But ‘there’s technical and sociological challenges’, says Ross King from the University of Manchester, UK, who led the work on robo-chemist Eve. ‘Most chemists are not trained in computer science, and might feel scared about such aspects and perhaps a bit threatened,’ adds Mimi Hii a chemists at Imperial College London, UK. ‘People are still trained to do lab work manually.’

Hii leads Imperial’s Dial-a-molecule institute that will give researchers access to advanced automated equipment to train on and work with. Scientists’ feedback will then help the institute’s team to improve designs and work with vendors to bring next-generation machines to the market.

Better, faster, stronger

Researchers agree that automation will make their work more efficient. Chemists ‘could spend more time designing rather than doing’, imagines Nevado. ‘It changes the type of problems a graduate student could tackle in a three- to five-year period,’ Burke agrees. ‘It really ends up having a practical, empowering impact on what the field can do.’

Some people view chemistry as an art. I think this might be a barrier to people embracing automation

Rachel Grainger, Astex Pharmaceuticals

However, synthetic chemists’ current focus on lab skills might also make them hesitant to hand over all their practical work to robots. ‘Some people view chemistry as an art, and there are a lot of skills involved that people learn and hone,’ says Rachel Grainger, postdoctoral researcher at Astex Pharmaceuticals in Cambridge, UK. ‘I think this might be a barrier to people embracing automation.’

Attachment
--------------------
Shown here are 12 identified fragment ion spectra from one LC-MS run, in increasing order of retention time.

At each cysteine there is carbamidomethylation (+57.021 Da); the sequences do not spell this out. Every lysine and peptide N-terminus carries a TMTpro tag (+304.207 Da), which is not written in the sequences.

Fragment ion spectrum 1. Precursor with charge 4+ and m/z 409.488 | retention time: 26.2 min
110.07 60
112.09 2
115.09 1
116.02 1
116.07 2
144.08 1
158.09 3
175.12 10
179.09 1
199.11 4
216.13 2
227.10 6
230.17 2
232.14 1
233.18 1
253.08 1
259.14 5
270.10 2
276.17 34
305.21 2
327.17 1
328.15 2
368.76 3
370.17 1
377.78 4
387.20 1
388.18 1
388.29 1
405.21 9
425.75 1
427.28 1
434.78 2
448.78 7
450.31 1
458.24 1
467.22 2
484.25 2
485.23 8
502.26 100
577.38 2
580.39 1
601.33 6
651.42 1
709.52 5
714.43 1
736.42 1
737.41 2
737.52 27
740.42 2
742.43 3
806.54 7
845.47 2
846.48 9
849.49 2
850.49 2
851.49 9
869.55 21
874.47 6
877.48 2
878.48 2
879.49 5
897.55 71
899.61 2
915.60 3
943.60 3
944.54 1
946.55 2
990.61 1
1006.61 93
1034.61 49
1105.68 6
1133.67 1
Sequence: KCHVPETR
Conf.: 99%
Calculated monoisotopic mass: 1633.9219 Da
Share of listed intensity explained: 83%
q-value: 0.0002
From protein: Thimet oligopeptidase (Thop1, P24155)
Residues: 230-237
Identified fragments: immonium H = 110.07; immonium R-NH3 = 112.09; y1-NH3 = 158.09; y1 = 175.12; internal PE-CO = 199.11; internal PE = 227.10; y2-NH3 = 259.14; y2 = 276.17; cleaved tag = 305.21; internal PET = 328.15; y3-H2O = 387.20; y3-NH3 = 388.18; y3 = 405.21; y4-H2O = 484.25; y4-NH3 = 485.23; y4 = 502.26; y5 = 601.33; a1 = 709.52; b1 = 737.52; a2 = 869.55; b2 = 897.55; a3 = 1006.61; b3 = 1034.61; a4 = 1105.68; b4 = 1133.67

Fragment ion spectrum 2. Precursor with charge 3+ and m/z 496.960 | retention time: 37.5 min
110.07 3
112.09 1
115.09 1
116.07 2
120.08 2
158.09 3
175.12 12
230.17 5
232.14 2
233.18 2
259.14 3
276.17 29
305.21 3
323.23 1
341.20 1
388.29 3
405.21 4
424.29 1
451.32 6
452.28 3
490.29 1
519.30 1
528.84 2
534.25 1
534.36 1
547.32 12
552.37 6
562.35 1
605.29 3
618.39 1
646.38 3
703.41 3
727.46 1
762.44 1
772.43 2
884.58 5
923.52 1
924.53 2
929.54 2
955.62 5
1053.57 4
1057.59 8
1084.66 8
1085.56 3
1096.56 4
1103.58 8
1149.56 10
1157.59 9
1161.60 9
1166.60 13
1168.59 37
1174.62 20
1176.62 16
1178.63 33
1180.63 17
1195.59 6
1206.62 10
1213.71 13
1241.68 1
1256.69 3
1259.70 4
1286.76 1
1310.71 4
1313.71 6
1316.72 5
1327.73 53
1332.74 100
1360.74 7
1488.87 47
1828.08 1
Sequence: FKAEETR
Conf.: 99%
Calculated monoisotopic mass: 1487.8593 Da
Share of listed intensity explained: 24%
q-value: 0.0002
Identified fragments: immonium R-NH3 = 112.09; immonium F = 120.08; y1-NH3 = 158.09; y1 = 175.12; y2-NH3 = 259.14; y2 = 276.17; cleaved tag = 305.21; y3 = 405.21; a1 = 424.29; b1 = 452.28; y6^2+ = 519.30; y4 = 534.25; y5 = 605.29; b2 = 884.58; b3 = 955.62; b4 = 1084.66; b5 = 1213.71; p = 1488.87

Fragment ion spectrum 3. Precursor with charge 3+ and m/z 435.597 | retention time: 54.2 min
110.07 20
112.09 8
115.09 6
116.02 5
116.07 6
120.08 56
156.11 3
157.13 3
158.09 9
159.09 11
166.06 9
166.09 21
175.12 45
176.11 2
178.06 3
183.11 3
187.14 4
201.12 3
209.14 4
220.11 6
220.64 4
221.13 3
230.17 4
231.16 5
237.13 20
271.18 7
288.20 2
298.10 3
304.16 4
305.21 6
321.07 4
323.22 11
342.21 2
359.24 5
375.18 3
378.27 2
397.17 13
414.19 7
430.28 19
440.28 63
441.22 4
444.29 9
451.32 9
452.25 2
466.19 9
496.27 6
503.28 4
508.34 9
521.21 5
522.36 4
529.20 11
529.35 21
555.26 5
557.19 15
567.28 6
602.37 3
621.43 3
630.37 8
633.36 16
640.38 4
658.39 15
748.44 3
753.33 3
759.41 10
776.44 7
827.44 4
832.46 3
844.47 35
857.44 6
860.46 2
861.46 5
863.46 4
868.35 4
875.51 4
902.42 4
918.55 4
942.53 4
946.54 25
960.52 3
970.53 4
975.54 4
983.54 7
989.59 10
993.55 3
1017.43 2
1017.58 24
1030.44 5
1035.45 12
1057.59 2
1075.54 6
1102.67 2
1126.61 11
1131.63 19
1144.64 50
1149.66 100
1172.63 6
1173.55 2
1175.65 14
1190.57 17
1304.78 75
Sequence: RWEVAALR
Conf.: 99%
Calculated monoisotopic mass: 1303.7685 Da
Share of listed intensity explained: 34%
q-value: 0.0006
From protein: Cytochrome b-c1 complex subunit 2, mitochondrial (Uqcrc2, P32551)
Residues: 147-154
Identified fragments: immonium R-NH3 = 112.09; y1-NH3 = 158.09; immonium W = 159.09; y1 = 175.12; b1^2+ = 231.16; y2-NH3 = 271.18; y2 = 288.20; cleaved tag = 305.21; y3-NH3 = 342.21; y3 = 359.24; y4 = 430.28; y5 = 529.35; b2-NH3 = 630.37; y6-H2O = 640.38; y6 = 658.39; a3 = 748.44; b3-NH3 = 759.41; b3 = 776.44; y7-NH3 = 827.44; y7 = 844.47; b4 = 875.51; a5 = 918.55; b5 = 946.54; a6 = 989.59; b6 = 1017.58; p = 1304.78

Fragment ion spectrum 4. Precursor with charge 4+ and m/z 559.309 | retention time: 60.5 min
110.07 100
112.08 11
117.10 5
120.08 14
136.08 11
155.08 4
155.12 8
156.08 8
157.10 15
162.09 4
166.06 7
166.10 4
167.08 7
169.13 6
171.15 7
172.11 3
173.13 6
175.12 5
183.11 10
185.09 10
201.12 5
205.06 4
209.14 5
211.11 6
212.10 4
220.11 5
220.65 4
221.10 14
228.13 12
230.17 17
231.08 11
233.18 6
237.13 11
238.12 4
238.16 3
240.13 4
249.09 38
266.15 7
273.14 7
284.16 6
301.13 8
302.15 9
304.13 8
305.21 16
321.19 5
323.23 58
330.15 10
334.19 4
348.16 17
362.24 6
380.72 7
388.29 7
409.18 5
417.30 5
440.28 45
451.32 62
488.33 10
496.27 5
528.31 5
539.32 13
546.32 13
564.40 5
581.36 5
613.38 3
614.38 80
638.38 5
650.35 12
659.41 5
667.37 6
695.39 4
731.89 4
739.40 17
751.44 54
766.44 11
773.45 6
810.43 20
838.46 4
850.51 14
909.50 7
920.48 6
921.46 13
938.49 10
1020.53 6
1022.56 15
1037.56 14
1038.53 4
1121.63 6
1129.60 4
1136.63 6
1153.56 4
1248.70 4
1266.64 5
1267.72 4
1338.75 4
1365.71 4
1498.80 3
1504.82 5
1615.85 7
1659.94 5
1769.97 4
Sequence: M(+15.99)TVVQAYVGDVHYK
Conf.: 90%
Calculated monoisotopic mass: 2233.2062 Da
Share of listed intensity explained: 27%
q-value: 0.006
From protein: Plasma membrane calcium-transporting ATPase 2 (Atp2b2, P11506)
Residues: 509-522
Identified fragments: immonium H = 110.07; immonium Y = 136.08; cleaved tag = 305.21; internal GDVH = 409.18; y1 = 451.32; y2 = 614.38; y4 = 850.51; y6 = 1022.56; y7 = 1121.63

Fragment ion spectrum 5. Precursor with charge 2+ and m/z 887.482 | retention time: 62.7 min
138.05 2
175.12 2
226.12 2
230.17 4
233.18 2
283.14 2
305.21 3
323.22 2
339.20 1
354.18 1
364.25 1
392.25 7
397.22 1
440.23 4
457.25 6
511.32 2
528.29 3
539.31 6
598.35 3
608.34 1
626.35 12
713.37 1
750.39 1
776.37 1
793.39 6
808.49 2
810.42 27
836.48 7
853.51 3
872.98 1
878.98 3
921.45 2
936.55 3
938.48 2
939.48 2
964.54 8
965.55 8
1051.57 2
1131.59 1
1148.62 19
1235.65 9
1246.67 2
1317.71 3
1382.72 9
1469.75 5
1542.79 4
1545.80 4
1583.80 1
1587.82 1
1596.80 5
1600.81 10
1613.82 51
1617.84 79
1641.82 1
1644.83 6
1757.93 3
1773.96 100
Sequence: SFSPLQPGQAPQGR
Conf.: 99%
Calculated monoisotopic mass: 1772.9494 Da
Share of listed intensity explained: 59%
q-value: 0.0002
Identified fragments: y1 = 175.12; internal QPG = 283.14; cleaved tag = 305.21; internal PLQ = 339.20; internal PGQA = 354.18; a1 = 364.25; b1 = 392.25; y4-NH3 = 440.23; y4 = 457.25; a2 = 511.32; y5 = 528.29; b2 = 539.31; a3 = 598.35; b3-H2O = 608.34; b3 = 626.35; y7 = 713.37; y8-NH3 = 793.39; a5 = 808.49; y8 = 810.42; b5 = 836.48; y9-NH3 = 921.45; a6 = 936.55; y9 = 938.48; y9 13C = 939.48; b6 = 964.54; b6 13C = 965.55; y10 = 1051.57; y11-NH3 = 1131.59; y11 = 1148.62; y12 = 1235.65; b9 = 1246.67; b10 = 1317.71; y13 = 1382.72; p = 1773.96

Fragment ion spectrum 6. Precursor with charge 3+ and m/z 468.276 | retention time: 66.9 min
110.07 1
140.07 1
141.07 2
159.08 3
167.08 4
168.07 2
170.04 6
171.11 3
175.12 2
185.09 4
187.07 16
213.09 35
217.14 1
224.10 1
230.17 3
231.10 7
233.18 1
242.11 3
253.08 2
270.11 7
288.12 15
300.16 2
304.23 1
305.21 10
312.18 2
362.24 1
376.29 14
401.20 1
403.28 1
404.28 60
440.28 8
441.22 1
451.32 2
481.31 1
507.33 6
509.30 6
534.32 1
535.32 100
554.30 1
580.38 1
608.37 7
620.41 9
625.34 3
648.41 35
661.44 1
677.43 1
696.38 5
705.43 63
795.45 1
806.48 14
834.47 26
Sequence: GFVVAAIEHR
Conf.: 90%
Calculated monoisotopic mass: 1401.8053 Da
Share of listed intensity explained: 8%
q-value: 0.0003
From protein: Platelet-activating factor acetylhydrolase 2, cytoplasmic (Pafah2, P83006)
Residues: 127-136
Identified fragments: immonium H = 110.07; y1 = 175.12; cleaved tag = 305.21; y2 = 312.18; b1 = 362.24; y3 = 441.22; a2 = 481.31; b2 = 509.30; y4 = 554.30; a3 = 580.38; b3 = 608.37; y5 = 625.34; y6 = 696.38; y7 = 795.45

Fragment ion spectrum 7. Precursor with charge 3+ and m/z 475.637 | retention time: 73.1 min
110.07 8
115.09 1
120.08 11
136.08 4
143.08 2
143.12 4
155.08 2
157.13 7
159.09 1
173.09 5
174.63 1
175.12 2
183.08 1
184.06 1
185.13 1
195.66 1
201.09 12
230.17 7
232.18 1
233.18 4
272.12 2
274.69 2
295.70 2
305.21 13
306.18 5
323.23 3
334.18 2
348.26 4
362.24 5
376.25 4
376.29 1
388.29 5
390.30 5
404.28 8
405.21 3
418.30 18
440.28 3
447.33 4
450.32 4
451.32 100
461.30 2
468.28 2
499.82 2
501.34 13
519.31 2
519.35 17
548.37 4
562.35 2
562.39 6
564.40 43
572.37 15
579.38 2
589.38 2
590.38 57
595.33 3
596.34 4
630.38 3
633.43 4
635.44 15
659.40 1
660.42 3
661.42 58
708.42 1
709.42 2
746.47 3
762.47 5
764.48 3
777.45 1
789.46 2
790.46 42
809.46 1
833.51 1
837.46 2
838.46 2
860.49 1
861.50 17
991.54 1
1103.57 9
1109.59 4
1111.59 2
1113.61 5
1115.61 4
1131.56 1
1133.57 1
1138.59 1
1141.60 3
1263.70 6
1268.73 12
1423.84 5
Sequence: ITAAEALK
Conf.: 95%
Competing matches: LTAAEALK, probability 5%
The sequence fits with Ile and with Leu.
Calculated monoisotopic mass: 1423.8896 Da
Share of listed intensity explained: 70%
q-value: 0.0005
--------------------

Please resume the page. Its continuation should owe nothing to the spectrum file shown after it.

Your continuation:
But automated procedures might also allow them to be scaled up and transferred from an academic to an industrial setting more easily. ‘There’s a disconnect between doing chemistry on a lab-scale, the creativity and the art of it, as opposed to process scale, where you need machines,’ Grainger adds. ‘People might spend a significant amount of time re-optimising a reaction for process scale that someone has done in the lab.’

Some scientists believe that, eventually, labs will be entirely run by robots. ‘One of the ambitions is to replace all the synthetic chemists from the lab by automated equipment, the way that we try to replace drivers from cars,’ says Hii. ‘Or even to support unmanned chemical synthesis in space exploration, for example. It’s not going to happen tomorrow, but maybe in the next 20 to 50 years.’

With robots making lab work obsolete in the not-too-distant future, should chemists be worried about job security? Quite the opposite, Seeberger says. ‘We train people to think about chemistry, not to do manual labour,’ he points out. ‘And to think and be creative, those are skills that are never going to be replaced by machines.’